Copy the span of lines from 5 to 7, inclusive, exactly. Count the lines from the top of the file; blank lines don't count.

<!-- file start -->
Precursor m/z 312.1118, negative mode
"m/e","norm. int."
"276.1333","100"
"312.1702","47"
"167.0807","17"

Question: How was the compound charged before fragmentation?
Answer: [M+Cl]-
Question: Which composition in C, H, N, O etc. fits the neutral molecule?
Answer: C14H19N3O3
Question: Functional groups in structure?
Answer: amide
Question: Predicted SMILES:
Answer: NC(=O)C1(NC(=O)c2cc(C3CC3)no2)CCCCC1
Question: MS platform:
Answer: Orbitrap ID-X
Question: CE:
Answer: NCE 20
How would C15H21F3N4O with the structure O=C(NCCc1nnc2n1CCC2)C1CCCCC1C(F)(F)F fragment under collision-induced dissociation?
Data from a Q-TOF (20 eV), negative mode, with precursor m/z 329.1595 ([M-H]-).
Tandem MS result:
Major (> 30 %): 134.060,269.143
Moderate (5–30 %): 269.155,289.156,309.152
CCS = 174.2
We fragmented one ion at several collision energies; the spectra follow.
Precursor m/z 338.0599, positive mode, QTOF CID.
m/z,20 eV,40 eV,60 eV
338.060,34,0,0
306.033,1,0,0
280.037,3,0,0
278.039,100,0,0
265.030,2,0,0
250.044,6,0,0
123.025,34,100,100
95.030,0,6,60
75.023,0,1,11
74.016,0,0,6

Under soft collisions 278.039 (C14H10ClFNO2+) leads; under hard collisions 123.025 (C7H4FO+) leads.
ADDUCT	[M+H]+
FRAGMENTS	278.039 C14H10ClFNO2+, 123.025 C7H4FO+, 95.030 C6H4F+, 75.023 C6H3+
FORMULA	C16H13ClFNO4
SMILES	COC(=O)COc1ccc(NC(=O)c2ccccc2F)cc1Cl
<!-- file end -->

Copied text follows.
"167.0807","17"

Question: How was the compound charged before fragmentation?
Answer: [M+Cl]-